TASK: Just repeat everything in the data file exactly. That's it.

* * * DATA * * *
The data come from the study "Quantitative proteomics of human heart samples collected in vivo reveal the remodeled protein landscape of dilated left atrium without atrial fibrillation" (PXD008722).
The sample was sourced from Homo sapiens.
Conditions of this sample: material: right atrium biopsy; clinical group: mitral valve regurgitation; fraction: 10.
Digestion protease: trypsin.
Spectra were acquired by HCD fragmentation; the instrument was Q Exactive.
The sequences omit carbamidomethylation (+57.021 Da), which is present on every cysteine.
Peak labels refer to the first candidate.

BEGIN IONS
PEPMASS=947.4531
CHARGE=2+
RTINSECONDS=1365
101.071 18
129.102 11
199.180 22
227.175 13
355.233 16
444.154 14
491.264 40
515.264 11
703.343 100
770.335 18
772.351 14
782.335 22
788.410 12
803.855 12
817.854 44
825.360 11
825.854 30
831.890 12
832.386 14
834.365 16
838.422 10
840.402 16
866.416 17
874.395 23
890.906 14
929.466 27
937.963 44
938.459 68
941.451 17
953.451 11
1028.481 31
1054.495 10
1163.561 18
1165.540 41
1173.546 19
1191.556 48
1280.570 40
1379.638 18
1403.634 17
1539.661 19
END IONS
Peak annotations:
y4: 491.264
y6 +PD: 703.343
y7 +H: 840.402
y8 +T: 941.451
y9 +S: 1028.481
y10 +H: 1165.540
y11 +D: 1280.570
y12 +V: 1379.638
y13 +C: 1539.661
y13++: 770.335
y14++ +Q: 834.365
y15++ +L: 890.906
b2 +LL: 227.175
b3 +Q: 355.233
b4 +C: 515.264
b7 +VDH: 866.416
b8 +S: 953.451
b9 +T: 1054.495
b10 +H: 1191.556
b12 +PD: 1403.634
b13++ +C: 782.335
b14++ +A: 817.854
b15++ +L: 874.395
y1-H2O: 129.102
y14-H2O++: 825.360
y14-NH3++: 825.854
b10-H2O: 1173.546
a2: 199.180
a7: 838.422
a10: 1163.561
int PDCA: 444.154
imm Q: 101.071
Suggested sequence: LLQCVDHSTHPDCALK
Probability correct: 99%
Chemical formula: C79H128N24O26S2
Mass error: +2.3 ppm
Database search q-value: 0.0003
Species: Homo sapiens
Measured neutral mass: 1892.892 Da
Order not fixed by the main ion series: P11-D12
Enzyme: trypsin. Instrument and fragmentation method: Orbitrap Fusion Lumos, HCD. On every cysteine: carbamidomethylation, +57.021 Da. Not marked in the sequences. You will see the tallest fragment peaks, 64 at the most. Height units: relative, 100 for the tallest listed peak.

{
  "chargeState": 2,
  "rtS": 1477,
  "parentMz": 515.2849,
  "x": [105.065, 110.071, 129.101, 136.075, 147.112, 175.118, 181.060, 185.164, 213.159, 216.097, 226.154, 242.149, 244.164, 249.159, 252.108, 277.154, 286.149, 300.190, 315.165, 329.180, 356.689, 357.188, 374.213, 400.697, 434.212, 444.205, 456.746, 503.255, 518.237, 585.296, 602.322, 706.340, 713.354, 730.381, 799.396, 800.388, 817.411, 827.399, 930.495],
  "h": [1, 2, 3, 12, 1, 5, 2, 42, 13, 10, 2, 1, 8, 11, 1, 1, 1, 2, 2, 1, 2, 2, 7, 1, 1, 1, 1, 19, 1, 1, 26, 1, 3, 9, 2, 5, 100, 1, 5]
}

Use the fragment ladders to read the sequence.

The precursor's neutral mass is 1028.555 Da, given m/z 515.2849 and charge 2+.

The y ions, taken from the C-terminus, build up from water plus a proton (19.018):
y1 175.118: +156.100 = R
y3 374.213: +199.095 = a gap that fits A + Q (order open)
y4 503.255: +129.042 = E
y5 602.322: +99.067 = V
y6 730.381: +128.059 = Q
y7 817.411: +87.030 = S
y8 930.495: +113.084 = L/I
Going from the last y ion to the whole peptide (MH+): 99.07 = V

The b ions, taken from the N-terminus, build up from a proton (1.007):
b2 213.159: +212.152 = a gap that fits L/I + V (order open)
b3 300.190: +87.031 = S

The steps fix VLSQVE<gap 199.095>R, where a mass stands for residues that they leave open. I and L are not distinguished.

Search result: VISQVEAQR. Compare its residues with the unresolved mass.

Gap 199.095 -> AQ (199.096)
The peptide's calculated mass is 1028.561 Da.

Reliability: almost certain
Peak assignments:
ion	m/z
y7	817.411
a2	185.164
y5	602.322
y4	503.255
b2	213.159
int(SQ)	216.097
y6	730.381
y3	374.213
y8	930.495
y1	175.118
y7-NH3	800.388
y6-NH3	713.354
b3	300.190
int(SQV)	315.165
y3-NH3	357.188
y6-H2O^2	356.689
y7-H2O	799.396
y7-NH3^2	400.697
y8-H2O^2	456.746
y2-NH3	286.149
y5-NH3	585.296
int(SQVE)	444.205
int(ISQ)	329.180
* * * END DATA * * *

The data come from the study "Quantitative proteomics of human heart samples collected in vivo reveal the remodeled protein landscape of dilated left atrium without atrial fibrillation" (PXD008722).
The sample was sourced from Homo sapiens.
Conditions of this sample: material: right atrium biopsy; clinical group: mitral valve regurgitation; fraction: 10.
Digestion protease: trypsin.
Spectra were acquired by HCD fragmentation; the instrument was Q Exactive.
The sequences omit carbamidomethylation (+57.021 Da), which is present on every cysteine.
Peak labels refer to the first candidate.

BEGIN IONS
PEPMASS=947.4531
CHARGE=2+
RTINSECONDS=1365
101.071 18
129.102 11
199.180 22
227.175 13
355.233 16
444.154 14
491.264 40
515.264 11
703.343 100
770.335 18
772.351 14
782.335 22
788.410 12
803.855 12
817.854 44
825.360 11
825.854 30
831.890 12
832.386 14
834.365 16
838.422 10
840.402 16
866.416 17
874.395 23
890.906 14
929.466 27
937.963 44
938.459 68
941.451 17
953.451 11
1028.481 31
1054.495 10
1163.561 18
1165.540 41
1173.546 19
1191.556 48
1280.570 40
1379.638 18
1403.634 17
1539.661 19
END IONS
Peak annotations:
y4: 491.264
y6 +PD: 703.343
y7 +H: 840.402
y8 +T: 941.451
y9 +S: 1028.481
y10 +H: 1165.540
y11 +D: 1280.570
y12 +V: 1379.638
y13 +C: 1539.661
y13++: 770.335
y14++ +Q: 834.365
y15++ +L: 890.906
b2 +LL: 227.175
b3 +Q: 355.233
b4 +C: 515.264
b7 +VDH: 866.416
b8 +S: 953.451
b9 +T: 1054.495
b10 +H: 1191.556
b12 +PD: 1403.634
b13++ +C: 782.335
b14++ +A: 817.854
b15++ +L: 874.395
y1-H2O: 129.102
y14-H2O++: 825.360
y14-NH3++: 825.854
b10-H2O: 1173.546
a2: 199.180
a7: 838.422
a10: 1163.561
int PDCA: 444.154
imm Q: 101.071
Suggested sequence: LLQCVDHSTHPDCALK
Probability correct: 99%
Chemical formula: C79H128N24O26S2
Mass error: +2.3 ppm
Database search q-value: 0.0003
Species: Homo sapiens
Measured neutral mass: 1892.892 Da
Order not fixed by the main ion series: P11-D12
Enzyme: trypsin. Instrument and fragmentation method: Orbitrap Fusion Lumos, HCD. On every cysteine: carbamidomethylation, +57.021 Da. Not marked in the sequences. You will see the tallest fragment peaks, 64 at the most. Height units: relative, 100 for the tallest listed peak.

{
  "chargeState": 2,
  "rtS": 1477,
  "parentMz": 515.2849,
  "x": [105.065, 110.071, 129.101, 136.075, 147.112, 175.118, 181.060, 185.164, 213.159, 216.097, 226.154, 242.149, 244.164, 249.159, 252.108, 277.154, 286.149, 300.190, 315.165, 329.180, 356.689, 357.188, 374.213, 400.697, 434.212, 444.205, 456.746, 503.255, 518.237, 585.296, 602.322, 706.340, 713.354, 730.381, 799.396, 800.388, 817.411, 827.399, 930.495],
  "h": [1, 2, 3, 12, 1, 5, 2, 42, 13, 10, 2, 1, 8, 11, 1, 1, 1, 2, 2, 1, 2, 2, 7, 1, 1, 1, 1, 19, 1, 1, 26, 1, 3, 9, 2, 5, 100, 1, 5]
}

Use the fragment ladders to read the sequence.

The precursor's neutral mass is 1028.555 Da, given m/z 515.2849 and charge 2+.

The y ions, taken from the C-terminus, build up from water plus a proton (19.018):
y1 175.118: +156.100 = R
y3 374.213: +199.095 = a gap that fits A + Q (order open)
y4 503.255: +129.042 = E
y5 602.322: +99.067 = V
y6 730.381: +128.059 = Q
y7 817.411: +87.030 = S
y8 930.495: +113.084 = L/I
Going from the last y ion to the whole peptide (MH+): 99.07 = V

The b ions, taken from the N-terminus, build up from a proton (1.007):
b2 213.159: +212.152 = a gap that fits L/I + V (order open)
b3 300.190: +87.031 = S

The steps fix VLSQVE<gap 199.095>R, where a mass stands for residues that they leave open. I and L are not distinguished.

Search result: VISQVEAQR. Compare its residues with the unresolved mass.

Gap 199.095 -> AQ (199.096)
The peptide's calculated mass is 1028.561 Da.

Reliability: almost certain
Peak assignments:
ion	m/z
y7	817.411
a2	185.164
y5	602.322
y4	503.255
b2	213.159
int(SQ)	216.097
y6	730.381
y3	374.213
y8	930.495
y1	175.118
y7-NH3	800.388
y6-NH3	713.354
b3	300.190
int(SQV)	315.165
y3-NH3	357.188
y6-H2O^2	356.689
y7-H2O	799.396
y7-NH3^2	400.697
y8-H2O^2	456.746
y2-NH3	286.149
y5-NH3	585.296
int(SQVE)	444.205
int(ISQ)	329.180